When the bushes open up, we find ourselves on a little ridge. The downhill is super slippery. Sliding on our buttocks is the safest way to continue our run. Another climb directly follows. None of this Houffa Trail is flat. We’re either climbing or descending. Never for long, but still it’s demanding. Yet, my legs feel, with 33,5 kilometres done in 4,5 hours, still good.

That stays that way for another 10 kilometres. With more or less a marathon done, I start to feel them. My hamstrings especially are telling me I don’t do enough climbing in training. But that’s a problem for later. At this moment I’m happy, I have to admit. I used to get tired after 25 to 30 kilometres. Today it’s forty. That’s a big gain. Hopefully by the time I’m going to run the UTMB CCC 100 kilometres race my legs will be fine up until fifty to sixty kilometres.

Frozen gels

With the temperature still around minus 5 degrees Celsius, I keep remembering to eat in time. This race I’m running on Voom bars, Maurten gels and a couple of energy bars from the Bisschopsmolen, a bakery in the Netherlands that makes those bars for the Jumbo-Visma cycling team. If their riders can win the Tour de France on energy bars from the Bisschopsmolen I should at least be able to finish the Houffa Trail on it.

I do have one more gel with me, a SIS gel, but it’s ice. Uneatable. I do try a bite, but after one I know enough. Eating this will give me belly problems. Luckily the next to last refreshment post has soup. And not just soup, also Sara. We’re not too far from the hotel and she has walked over to cheer me on. For me it is always an emotional and beautiful moment.

Feeling strong

Cheers are always welcome. Especially when I’m struggling. Strangely enough, I’m still feeling strong. I’ve run 48 kilometres in 6,5 hours. Maybe it’s the Coca Cola, maybe the spekkoek (Indonesian layer cake) I’m eating, maybe it’s all the training that’s paying off, but my legs still feel like running. So when I leave Sara behind, and face another false flat, I decide to slowly jog up. From here it’s only fifteen kilometres to the finish. I can run that.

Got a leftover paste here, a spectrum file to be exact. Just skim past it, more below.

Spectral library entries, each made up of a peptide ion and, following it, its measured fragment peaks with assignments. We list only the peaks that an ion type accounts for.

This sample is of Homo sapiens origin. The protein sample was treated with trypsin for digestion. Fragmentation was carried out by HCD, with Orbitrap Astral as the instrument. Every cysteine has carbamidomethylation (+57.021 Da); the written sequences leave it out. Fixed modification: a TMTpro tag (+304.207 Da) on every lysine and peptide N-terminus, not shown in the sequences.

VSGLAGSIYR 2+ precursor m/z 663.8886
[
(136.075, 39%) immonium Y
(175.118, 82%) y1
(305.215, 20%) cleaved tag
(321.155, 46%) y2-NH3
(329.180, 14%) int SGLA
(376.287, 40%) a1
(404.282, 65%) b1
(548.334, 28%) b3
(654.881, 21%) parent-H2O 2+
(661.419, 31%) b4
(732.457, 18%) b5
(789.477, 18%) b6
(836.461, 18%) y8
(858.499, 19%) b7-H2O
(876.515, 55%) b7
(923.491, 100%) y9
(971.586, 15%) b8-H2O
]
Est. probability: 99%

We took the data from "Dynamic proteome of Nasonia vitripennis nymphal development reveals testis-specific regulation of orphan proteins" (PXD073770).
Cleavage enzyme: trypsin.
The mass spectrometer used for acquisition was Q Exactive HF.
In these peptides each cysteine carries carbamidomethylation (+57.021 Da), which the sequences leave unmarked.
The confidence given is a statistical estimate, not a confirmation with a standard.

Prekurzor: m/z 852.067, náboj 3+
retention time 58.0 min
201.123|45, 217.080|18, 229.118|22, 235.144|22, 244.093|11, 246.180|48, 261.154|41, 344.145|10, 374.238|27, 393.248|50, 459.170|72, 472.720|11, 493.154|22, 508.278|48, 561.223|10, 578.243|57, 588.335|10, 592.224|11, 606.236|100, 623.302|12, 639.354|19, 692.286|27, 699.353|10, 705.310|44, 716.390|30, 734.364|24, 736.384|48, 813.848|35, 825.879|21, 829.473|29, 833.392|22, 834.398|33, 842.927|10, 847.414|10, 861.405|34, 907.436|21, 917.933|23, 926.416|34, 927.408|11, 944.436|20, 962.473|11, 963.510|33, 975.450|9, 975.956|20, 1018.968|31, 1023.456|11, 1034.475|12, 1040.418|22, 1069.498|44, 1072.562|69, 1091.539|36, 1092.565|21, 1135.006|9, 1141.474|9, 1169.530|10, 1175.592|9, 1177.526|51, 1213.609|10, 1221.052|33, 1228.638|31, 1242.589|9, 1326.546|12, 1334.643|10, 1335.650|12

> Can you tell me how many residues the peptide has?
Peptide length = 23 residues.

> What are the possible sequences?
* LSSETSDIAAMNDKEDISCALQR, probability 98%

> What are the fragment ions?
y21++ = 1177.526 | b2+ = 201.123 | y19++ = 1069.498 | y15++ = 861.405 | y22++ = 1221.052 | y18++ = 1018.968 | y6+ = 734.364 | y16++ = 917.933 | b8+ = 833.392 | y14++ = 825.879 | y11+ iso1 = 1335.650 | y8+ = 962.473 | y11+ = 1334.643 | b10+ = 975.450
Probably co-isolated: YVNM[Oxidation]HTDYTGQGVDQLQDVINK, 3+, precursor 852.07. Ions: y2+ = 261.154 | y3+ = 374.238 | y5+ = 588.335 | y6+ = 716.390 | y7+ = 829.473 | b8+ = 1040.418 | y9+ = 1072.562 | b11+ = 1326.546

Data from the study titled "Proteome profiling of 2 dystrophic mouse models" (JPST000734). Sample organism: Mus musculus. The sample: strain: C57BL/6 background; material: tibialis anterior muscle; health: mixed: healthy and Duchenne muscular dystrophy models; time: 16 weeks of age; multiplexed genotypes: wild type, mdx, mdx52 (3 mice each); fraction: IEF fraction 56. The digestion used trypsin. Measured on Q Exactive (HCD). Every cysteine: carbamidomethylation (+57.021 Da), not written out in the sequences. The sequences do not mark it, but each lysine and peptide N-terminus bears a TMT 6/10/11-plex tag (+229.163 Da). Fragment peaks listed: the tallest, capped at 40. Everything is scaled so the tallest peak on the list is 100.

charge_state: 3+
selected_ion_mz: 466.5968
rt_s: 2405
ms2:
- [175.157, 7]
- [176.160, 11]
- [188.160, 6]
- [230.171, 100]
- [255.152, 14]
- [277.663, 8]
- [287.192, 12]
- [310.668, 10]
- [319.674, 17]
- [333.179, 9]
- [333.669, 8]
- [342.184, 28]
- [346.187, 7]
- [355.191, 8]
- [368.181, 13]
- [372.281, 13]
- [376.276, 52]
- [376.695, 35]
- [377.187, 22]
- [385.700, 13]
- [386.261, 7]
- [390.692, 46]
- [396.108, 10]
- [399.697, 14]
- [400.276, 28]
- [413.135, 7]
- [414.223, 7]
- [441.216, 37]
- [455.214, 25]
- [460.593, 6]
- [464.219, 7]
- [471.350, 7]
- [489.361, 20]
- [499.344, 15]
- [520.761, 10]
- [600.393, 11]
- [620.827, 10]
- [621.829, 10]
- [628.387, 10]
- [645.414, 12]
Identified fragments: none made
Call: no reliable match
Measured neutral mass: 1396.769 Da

The first part is tricky. A small single track covered with felled trees and severed branches that feels more like an obstacle race than a trail run. Luckily the wide forest paths are never far away and the time I lose on the small paths I make up on the now frozen wide ones. At the Auge um Auge I had to let Colin go on the downhills. After running all night together he descended with more ease than I did at the end of the race. Now it’s me overtaking other runners in the final kilometres of the race.

Sun set

The sun is slowly setting. Under the trees it’s getting dark and cold. I try to pull my buff up to cover my face, but after breathing through it earlier today, it’s frozen.

I dive into the forest again. From here it’s just downhill to the finish. Or just… The last downhill is the hardest one. A bobsleigh track. I slide down on my buttocks, stop myself with the help of an overhanging branch to avoid hitting the lingering trail runner before me, but when I try to stand up, I slip. Hitting the ground hard with my elbow.

The runner behind me helps me to my feet again. Asks if I’m okay. I think I am. My head feels okay, my elbow not, but my arm is working. Besides that, the finish is calling and with all the sliding and falling, we’re at the bottom of the hill.

Fast finish

In the distance I can already see the hotel. Hear the speaker. If I want to check my elbow, I can do it there. The last metres we run by the water again. I still feel good and speed up one more time. At the first checkpoint, after 8 kilometres, I was number 115. Now I’m 67. I follow the little river. The finish arc is looming in front of me. One more corner, one more bridge. I check my watch, and with a big smile on my face I stop the clock at 8:34:57. An hour and a half faster than I expected. What a race. What a Winter Wonderland.